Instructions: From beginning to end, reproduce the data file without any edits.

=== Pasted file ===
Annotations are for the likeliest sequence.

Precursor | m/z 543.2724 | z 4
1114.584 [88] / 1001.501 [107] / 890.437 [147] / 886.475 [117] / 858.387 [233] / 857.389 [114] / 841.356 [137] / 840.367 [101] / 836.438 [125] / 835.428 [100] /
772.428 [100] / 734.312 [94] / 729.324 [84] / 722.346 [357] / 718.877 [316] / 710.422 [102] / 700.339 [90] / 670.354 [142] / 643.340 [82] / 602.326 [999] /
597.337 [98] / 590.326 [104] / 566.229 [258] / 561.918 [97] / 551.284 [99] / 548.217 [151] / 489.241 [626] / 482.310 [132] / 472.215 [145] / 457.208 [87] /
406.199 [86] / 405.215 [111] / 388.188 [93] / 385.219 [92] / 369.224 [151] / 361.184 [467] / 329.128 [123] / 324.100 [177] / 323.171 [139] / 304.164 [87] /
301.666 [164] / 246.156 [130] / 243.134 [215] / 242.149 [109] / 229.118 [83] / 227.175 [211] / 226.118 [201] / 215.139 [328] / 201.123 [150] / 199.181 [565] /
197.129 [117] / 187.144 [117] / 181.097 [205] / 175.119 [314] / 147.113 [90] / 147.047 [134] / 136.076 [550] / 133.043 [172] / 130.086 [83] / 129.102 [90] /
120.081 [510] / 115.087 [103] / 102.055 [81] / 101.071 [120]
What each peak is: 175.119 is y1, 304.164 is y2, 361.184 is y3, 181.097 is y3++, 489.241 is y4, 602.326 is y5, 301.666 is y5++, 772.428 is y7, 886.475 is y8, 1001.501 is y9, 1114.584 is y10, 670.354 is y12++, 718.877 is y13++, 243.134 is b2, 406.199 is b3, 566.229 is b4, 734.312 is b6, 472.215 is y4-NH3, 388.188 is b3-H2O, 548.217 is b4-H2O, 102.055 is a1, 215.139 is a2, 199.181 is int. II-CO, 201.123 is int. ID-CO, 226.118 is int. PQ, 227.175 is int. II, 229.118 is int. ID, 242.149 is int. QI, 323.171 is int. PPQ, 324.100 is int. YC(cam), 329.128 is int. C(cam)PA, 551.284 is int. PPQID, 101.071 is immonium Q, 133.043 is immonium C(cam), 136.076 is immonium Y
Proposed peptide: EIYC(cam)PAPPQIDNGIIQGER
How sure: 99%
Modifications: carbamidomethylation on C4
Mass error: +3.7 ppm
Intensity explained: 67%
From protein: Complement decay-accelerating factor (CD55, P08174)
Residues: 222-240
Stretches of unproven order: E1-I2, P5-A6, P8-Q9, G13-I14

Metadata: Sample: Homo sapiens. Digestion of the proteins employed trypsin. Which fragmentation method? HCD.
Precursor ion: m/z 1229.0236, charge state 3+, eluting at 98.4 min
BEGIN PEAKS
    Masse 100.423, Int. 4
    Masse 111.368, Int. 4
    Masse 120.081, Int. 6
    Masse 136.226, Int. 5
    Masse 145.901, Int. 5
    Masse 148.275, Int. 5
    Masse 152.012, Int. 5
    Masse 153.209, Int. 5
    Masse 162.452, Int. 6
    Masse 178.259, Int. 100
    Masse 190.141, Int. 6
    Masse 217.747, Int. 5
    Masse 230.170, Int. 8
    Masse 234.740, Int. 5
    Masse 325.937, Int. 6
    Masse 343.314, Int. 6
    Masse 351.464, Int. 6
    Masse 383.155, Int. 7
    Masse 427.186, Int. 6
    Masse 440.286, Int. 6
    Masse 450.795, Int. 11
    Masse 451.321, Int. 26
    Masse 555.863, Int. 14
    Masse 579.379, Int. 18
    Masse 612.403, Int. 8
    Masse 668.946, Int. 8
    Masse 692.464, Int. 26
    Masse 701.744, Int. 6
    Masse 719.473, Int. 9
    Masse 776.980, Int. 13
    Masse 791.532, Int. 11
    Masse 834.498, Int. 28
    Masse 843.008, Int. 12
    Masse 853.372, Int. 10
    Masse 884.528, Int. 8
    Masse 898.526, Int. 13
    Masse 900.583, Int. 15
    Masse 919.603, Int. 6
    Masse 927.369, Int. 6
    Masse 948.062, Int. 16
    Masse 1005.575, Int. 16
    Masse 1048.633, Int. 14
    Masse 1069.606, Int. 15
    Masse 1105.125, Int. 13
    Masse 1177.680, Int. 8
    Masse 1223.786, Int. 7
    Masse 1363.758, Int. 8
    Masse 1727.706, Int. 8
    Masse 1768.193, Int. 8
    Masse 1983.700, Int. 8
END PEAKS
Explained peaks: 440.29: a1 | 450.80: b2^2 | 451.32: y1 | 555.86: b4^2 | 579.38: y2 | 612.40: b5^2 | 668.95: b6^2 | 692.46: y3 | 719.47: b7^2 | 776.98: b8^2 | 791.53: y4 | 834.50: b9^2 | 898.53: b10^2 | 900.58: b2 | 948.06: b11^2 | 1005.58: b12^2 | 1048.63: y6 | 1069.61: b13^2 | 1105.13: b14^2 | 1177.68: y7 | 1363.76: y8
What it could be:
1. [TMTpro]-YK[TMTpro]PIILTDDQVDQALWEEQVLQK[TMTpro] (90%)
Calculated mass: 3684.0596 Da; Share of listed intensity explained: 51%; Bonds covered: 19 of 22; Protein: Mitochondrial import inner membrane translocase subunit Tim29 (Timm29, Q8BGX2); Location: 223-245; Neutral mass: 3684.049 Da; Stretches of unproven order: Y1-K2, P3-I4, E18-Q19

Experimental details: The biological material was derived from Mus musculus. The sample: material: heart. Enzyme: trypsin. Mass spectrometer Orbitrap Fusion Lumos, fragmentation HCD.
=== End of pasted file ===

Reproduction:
Annotations are for the likeliest sequence.

Precursor | m/z 543.2724 | z 4
1114.584 [88] / 1001.501 [107] / 890.437 [147] / 886.475 [117] / 858.387 [233] / 857.389 [114] / 841.356 [137] / 840.367 [101] / 836.438 [125] / 835.428 [100] /
772.428 [100] / 734.312 [94] / 729.324 [84] / 722.346 [357] / 718.877 [316] / 710.422 [102] / 700.339 [90] / 670.354 [142] / 643.340 [82] / 602.326 [999] /
597.337 [98] / 590.326 [104] / 566.229 [258] / 561.918 [97] / 551.284 [99] / 548.217 [151] / 489.241 [626] / 482.310 [132] / 472.215 [145] / 457.208 [87] /
406.199 [86] / 405.215 [111] / 388.188 [93] / 385.219 [92] / 369.224 [151] / 361.184 [467] / 329.128 [123] / 324.100 [177] / 323.171 [139] / 304.164 [87] /
301.666 [164] / 246.156 [130] / 243.134 [215] / 242.149 [109] / 229.118 [83] / 227.175 [211] / 226.118 [201] / 215.139 [328] / 201.123 [150] / 199.181 [565] /
197.129 [117] / 187.144 [117] / 181.097 [205] / 175.119 [314] / 147.113 [90] / 147.047 [134] / 136.076 [550] / 133.043 [172] / 130.086 [83] / 129.102 [90] /
120.081 [510] / 115.087 [103] / 102.055 [81] / 101.071 [120]
What each peak is: 175.119 is y1, 304.164 is y2, 361.184 is y3, 181.097 is y3++, 489.241 is y4, 602.326 is y5, 301.666 is y5++, 772.428 is y7, 886.475 is y8, 1001.501 is y9, 1114.584 is y10, 670.354 is y12++, 718.877 is y13++, 243.134 is b2, 406.199 is b3, 566.229 is b4, 734.312 is b6, 472.215 is y4-NH3, 388.188 is b3-H2O, 548.217 is b4-H2O, 102.055 is a1, 215.139 is a2, 199.181 is int. II-CO, 201.123 is int. ID-CO, 226.118 is int. PQ, 227.175 is int. II, 229.118 is int. ID, 242.149 is int. QI, 323.171 is int. PPQ, 324.100 is int. YC(cam), 329.128 is int. C(cam)PA, 551.284 is int. PPQID, 101.071 is immonium Q, 133.043 is immonium C(cam), 136.076 is immonium Y
Proposed peptide: EIYC(cam)PAPPQIDNGIIQGER
How sure: 99%
Modifications: carbamidomethylation on C4
Mass error: +3.7 ppm
Intensity explained: 67%
From protein: Complement decay-accelerating factor (CD55, P08174)
Residues: 222-240
Stretches of unproven order: E1-I2, P5-A6, P8-Q9, G13-I14

Metadata: Sample: Homo sapiens. Digestion of the proteins employed trypsin. Which fragmentation method? HCD.
Precursor ion: m/z 1229.0236, charge state 3+, eluting at 98.4 min
BEGIN PEAKS
    Masse 100.423, Int. 4
    Masse 111.368, Int. 4
    Masse 120.081, Int. 6
    Masse 136.226, Int. 5
    Masse 145.901, Int. 5
    Masse 148.275, Int. 5
    Masse 152.012, Int. 5
    Masse 153.209, Int. 5
    Masse 162.452, Int. 6
    Masse 178.259, Int. 100
    Masse 190.141, Int. 6
    Masse 217.747, Int. 5
    Masse 230.170, Int. 8
    Masse 234.740, Int. 5
    Masse 325.937, Int. 6
    Masse 343.314, Int. 6
    Masse 351.464, Int. 6
    Masse 383.155, Int. 7
    Masse 427.186, Int. 6
    Masse 440.286, Int. 6
    Masse 450.795, Int. 11
    Masse 451.321, Int. 26
    Masse 555.863, Int. 14
    Masse 579.379, Int. 18
    Masse 612.403, Int. 8
    Masse 668.946, Int. 8
    Masse 692.464, Int. 26
    Masse 701.744, Int. 6
    Masse 719.473, Int. 9
    Masse 776.980, Int. 13
    Masse 791.532, Int. 11
    Masse 834.498, Int. 28
    Masse 843.008, Int. 12
    Masse 853.372, Int. 10
    Masse 884.528, Int. 8
    Masse 898.526, Int. 13
    Masse 900.583, Int. 15
    Masse 919.603, Int. 6
    Masse 927.369, Int. 6
    Masse 948.062, Int. 16
    Masse 1005.575, Int. 16
    Masse 1048.633, Int. 14
    Masse 1069.606, Int. 15
    Masse 1105.125, Int. 13
    Masse 1177.680, Int. 8
    Masse 1223.786, Int. 7
    Masse 1363.758, Int. 8
    Masse 1727.706, Int. 8
    Masse 1768.193, Int. 8
    Masse 1983.700, Int. 8
END PEAKS
Explained peaks: 440.29: a1 | 450.80: b2^2 | 451.32: y1 | 555.86: b4^2 | 579.38: y2 | 612.40: b5^2 | 668.95: b6^2 | 692.46: y3 | 719.47: b7^2 | 776.98: b8^2 | 791.53: y4 | 834.50: b9^2 | 898.53: b10^2 | 900.58: b2 | 948.06: b11^2 | 1005.58: b12^2 | 1048.63: y6 | 1069.61: b13^2 | 1105.13: b14^2 | 1177.68: y7 | 1363.76: y8
What it could be:
1. [TMTpro]-YK[TMTpro]PIILTDDQVDQALWEEQVLQK[TMTpro] (90%)
Calculated mass: 3684.0596 Da; Share of listed intensity explained: 51%; Bonds covered: 19 of 22; Protein: Mitochondrial import inner membrane translocase subunit Tim29 (Timm29, Q8BGX2); Location: 223-245; Neutral mass: 3684.049 Da; Stretches of unproven order: Y1-K2, P3-I4, E18-Q19

Experimental details: The biological material was derived from Mus musculus. The sample: material: heart. Enzyme: trypsin. Mass spectrometer Orbitrap Fusion Lumos, fragmentation HCD.